Springboks find their rhythm ahead of the Wales’ arrival
A familiar looking Springbok side took on a South-African flavoured World XV at Newlands and after surviving some initial scares, showed their class, beating the invitational side 47-13. The presence of Springboks such as Juandre Kruger and Alistair Hargreaves in the World XV pack caused some issues for South Africa at the set-piece, but the visitors just didn’t have the cohesion to trouble the home side, despite many of their stars having played together for the Barbarians just a week before. The grizzled pairing of Bakkies Botha and Victor Matfield were solid in the engine room, although admittedly not the dynamic duo they once were, whilst Willie le Roux and Bryan Habana looked lively and eager to be involved, coming off their wings regularly. Wales should present a bigger challenge to South Africa on Saturday, but it’s difficult to see an under-strength Welsh team springing a surprise, especially now that the Boks have got a full 80 minutes of top level rugby under their belts.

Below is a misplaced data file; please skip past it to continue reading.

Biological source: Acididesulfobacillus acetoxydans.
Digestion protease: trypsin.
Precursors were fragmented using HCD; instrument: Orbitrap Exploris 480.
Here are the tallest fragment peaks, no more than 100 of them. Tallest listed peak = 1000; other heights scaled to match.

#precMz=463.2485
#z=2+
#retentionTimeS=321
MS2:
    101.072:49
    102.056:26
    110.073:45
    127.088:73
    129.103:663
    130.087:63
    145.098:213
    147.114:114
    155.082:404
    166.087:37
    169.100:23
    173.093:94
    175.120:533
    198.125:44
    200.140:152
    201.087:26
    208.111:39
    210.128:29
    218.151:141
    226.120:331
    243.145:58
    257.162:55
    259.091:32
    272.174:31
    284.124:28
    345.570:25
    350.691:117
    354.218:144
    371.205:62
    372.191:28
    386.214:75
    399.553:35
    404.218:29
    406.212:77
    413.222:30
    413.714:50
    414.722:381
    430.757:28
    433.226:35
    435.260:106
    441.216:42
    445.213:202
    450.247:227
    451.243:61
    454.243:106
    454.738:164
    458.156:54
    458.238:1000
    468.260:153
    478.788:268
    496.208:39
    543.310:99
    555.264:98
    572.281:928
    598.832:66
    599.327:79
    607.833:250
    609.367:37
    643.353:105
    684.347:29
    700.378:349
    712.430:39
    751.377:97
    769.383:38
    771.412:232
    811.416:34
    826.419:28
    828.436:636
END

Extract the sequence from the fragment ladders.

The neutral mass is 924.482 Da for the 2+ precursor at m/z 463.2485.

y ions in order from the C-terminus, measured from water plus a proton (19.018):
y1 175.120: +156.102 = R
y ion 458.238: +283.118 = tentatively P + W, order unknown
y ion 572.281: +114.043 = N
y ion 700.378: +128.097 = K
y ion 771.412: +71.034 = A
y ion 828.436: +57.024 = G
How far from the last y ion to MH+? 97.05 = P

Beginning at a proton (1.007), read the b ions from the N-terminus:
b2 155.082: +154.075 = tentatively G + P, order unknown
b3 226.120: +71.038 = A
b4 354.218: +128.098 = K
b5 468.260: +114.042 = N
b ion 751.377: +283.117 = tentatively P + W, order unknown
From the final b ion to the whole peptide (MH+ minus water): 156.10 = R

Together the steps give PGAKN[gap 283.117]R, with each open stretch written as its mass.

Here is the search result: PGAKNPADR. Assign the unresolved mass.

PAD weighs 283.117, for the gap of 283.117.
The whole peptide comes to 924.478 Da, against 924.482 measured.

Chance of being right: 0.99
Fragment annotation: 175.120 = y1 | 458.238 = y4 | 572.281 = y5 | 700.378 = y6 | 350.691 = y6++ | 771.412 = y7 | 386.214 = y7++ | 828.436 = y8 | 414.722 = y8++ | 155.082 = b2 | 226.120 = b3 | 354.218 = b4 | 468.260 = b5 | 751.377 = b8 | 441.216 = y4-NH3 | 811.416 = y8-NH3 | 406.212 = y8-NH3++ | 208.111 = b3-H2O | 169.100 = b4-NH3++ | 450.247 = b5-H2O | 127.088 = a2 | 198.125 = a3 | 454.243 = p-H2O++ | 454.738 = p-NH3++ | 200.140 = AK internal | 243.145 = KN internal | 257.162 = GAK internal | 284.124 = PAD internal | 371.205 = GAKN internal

Argentina impress in competitive loss to Ireland
If you believed the pre-match build-up, Ireland were going to have their way with a youthful and inexperienced Argentina side in Resistencia, but the Pumas actually gave a very good account of themselves, although ultimately falling to a 29-17 defeat. The game was still in the balance until the 59th minute, but an Andrew Trimble intercept try took the game beyond the hosts, who also looked to be tiring at that point. Blindside flanker Robbie Diack had an impressive debut, but it was a few unheralded Argentineans who arguably stole the limelight. Winger Manuel Montero, who scored a superb try, and flanker Tomas de la Vega both enjoyed good games, as did the more well-known Maritn Landajo, and with all three still plying their trade in Argentina, it’s likely they will be fielding some calls from European clubs in the near future.